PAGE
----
Religious scandals in Spotlight

FILM REVIEW of Spotlight by Don Perlgut. This film, which details the real-life events of how the Boston Globe newspaper broke the story of systematic Catholic clergy child abuse in the United States, is the best film about investigative journalism since All the President’s Men dramatised the Watergate scandal during the Nixon era.

And the superb cast, all portraying real-life characters, provides a great example of ensemble acting.

Spotlight is set in Boston in 2001 and 2002 and provides a fabulous portrayal of a media on the cusp of dramatic digital transformation.

“Spotlight” is the name of the Boston Globe’s investigative team, a group of fiercely independent journalists. In mid-2001, the paper – then owned by the The New York Times – appointed its first editor who had not grown up locally: Marty Baron (played by Liev Schrieber), came from the Miami Herald and was later named by Esquire magazine as the “best news editor of all time”.

Baron was also the Boston Globe’s first Jewish editor; he encouraged the Spotlight team to tackle the simmering child abuse scandal.

With Catholics comprising more than half of the paper’s readership – and the Spotlight team all lapsed Catholics themselves – it took the outsider, a Jewish editor, to force the issue, against both internal resistance and external opposition.

Baron wasn’t the only outsider on the case. Attorney Mitchell Garabedian (played by Stanley Tucci) had long represented numerous child abuse victims suing the Church.

Garabedian’s character points out that as an Armenian, he is not part of Boston’s Catholic “power elite”, and thus able to challenge the status quo. In Boston, religion rules.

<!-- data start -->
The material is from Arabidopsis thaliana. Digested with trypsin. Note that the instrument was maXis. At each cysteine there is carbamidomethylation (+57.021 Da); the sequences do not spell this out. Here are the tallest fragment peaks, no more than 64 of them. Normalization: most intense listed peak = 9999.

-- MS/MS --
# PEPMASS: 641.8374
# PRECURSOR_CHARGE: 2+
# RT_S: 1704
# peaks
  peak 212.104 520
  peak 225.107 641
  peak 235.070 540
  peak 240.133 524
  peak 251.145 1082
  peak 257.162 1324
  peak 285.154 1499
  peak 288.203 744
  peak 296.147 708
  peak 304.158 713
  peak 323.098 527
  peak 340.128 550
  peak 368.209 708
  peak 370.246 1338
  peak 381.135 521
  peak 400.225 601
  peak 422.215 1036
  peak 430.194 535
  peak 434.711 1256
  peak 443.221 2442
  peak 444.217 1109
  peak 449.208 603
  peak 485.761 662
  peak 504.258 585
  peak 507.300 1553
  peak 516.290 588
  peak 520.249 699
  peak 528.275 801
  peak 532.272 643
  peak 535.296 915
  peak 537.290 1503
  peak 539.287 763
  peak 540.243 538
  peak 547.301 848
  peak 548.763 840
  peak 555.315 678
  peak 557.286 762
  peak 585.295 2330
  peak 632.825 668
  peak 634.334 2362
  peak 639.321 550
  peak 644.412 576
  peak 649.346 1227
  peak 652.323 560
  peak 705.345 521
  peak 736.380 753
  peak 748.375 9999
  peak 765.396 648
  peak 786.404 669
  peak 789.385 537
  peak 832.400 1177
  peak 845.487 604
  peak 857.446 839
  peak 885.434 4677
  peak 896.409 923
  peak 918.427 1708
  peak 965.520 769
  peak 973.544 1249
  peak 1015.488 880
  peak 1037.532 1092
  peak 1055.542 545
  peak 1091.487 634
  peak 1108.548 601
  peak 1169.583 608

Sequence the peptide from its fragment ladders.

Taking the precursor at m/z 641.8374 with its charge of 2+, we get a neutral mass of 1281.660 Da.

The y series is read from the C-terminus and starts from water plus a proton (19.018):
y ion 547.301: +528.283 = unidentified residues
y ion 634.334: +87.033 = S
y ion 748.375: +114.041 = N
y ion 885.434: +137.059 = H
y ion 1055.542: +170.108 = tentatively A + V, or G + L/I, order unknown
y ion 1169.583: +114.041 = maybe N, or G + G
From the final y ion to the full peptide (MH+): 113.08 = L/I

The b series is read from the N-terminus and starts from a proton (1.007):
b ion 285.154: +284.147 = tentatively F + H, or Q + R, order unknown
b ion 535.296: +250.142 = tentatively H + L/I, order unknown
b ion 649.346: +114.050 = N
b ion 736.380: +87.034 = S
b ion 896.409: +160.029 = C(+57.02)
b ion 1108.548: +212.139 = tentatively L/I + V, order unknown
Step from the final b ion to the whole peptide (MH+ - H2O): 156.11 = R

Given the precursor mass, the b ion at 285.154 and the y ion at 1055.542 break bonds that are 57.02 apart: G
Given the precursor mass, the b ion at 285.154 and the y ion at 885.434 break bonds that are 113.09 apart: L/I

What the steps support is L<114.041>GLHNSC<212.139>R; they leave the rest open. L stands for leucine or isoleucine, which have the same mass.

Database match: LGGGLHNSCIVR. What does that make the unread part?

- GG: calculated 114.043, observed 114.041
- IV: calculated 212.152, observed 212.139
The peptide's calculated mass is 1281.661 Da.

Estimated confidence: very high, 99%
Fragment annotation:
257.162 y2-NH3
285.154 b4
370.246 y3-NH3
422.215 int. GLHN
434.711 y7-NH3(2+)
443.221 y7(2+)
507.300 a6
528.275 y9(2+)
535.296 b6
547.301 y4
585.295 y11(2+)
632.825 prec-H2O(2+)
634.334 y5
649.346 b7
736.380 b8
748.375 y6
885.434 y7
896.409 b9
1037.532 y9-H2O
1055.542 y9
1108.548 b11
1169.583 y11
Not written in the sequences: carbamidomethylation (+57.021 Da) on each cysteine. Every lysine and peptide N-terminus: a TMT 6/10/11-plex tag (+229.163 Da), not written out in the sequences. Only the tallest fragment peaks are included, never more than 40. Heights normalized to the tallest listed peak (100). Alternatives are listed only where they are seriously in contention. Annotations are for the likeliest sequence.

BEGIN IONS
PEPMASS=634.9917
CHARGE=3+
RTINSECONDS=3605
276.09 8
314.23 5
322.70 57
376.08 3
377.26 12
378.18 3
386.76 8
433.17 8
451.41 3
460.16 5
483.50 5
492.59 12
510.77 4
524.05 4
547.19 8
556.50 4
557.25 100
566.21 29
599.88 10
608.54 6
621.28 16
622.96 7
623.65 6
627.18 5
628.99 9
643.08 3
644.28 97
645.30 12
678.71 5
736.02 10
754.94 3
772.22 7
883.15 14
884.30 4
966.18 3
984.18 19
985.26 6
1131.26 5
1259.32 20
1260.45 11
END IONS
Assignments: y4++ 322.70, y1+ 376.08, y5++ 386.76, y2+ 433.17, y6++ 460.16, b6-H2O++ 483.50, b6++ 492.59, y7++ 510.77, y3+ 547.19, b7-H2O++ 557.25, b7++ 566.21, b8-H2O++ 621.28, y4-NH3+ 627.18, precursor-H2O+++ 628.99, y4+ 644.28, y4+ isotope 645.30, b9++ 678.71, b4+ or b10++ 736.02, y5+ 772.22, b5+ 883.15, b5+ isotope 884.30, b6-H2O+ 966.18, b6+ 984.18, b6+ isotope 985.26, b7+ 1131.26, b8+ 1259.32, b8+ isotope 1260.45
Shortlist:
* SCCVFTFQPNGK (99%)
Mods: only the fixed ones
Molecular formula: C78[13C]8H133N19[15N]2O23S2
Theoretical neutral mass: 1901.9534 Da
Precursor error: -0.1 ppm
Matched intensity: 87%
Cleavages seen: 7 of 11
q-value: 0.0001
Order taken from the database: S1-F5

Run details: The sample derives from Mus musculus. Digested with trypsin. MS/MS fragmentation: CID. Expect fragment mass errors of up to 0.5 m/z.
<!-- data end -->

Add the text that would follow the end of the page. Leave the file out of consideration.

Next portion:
Although Baron and Garabedian played important roles in uncovering the scandal, the film concentrates on the work of the Spotlight team: lead writer Mike Rezendes (Mark Ruffalo), team leader Robby Robinson (Michael Keaton) and researchers Sacha Pfeffer (Rachel McAdams) and Matt Carroll (Brian d’Arcy James), following them through their daily grind and the emotional journeys of slowly uncovering what turned out to be one of the biggest religious scandals in American history.

No-one could believe that the Church had systematically covered up and protected so many abusive priests. The paper eventually published 600 reports about the abuse and the team received a Pulitzer Prize.

Spotlight is a “close” and intimate film, powerful and fast-paced, with extraordinary attention to detail by writer/director Tom McCarthy.

Not surprisingly, Spotlight has received numerous accolades, including six Oscar nominations, for best picture, director, editing, original script and acting for Ruffalo and McAdams.

Aside from the realistic Boston settings, the sense of verisimilitude is enhanced by the cast: most of the Catholic characters are played by Catholics and Schrieber is Jewish.

As one of the most important contemporary dramatic films made about religion, Spotlight holds far-reaching significance for Australia. The film concludes with an on-screen listing of 105 American cities and 102 dioceses worldwide where sexual abuse by Catholic priests have come to light: 22 of the international locations are in Australia.

Spotlight is screening in cinemas.

PHOTO:  Michael Keaton (left) and Michael Rezendes in Spotlight.